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Cramer explains why he's not sold on Snap's "buy" ratings

Snap may have climbed close to its original highs on Monday after several firms initiated coverage of the stock, but Jim Cramer remains hesitant for one big reason: discipline.

While Cramer doesn't discount the positive factors fueling Snap's new "buy" ratings, namely its target demographic, strong sales projections and innovative spirit, he worries that the stock is still too overvalued for its hype.

"If you're buying Snap here, you're paying 28 times this year's sales and 14 times next year's sales for the stock, and I just can't do it," the "Mad Money" host said.

Goldman Sachs was one of six firms to give the Snapchat parent a "buy" rating, calling Snap a "premium creative platform" that offers "higher reward potential" than its competitors, even if that goes hand-in-hand with a higher risk profile.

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"Snap's got massive growth, with its sales perhaps ready to double, and analysts can't resist recommending a stock with that kind of growth," Cramer said.

Advertisers are jumping at the chance to promote their products to the app's 158 million daily average users, many of whom are in their late teens and early twenties.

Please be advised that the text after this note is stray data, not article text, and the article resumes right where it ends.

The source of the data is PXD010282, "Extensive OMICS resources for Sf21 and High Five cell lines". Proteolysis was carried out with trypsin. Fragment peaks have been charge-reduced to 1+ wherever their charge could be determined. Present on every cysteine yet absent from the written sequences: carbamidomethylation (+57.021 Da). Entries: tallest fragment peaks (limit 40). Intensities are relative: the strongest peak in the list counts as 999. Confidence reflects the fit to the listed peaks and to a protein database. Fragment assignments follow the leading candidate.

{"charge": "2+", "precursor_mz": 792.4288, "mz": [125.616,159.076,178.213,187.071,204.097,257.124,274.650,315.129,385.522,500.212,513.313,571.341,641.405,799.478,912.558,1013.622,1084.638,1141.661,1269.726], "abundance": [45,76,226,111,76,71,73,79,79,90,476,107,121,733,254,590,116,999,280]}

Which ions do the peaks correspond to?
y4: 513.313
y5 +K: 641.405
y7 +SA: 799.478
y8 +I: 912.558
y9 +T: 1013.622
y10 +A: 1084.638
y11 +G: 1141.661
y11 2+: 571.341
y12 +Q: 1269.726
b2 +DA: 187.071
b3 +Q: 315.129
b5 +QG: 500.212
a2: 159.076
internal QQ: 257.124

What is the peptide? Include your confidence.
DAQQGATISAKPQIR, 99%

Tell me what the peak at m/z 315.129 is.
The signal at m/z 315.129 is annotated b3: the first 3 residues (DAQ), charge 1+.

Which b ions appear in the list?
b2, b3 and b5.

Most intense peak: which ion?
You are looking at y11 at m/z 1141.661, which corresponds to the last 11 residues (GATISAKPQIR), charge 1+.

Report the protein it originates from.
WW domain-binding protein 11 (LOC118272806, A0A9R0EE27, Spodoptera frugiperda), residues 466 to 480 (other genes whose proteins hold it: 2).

It's no wonder analysts like RBC Capital Markets' Mark Mahaney are expecting the company to multiply its average per-user revenues, which are currently at one seventh of Facebook's, at $1.05, Cramer said.

But even as firms like Jefferies recommend buying the disappearing messaging app's parent because they "believe Snap has all the ingredients to build a robust advertising business," Cramer thinks the opportunity is still too good to be true.

"Facebook trades at under 11 times 2017 sales and just 8.5 times next year's number. Alphabet's at 5.4 times 2017 sales and 4.7 times next year's revenue. Both companies are wildly profitable, while Snap's projecting gigantic losses for as far as the eye can see," he argued.

In addition, Snap's shareholders have no voting power, Facebook is aggressively competing with Snap using Instagram stories, and Snap pays Alphabet $400 million a year to host its app on the Google Cloud.

"I get it," Cramer said. "This is the year that all advertising firms are sampling Snap, so when you see the sales numbers they'll be humongous, no doubt more than the current estimates of even the stock's biggest supporters."

And he has no doubt the company will continue innovating, making its proponents even more excited with every new development.

"Discipline can be a real buzzkill at the beginning, but it's saved my bacon too often for me to ignore it. So I say enjoy Snap. Let it go higher all you want, but you'll be enjoying it without me," Cramer said.

Disclosure: CNBC parent NBCUniversal is an investor in Snap.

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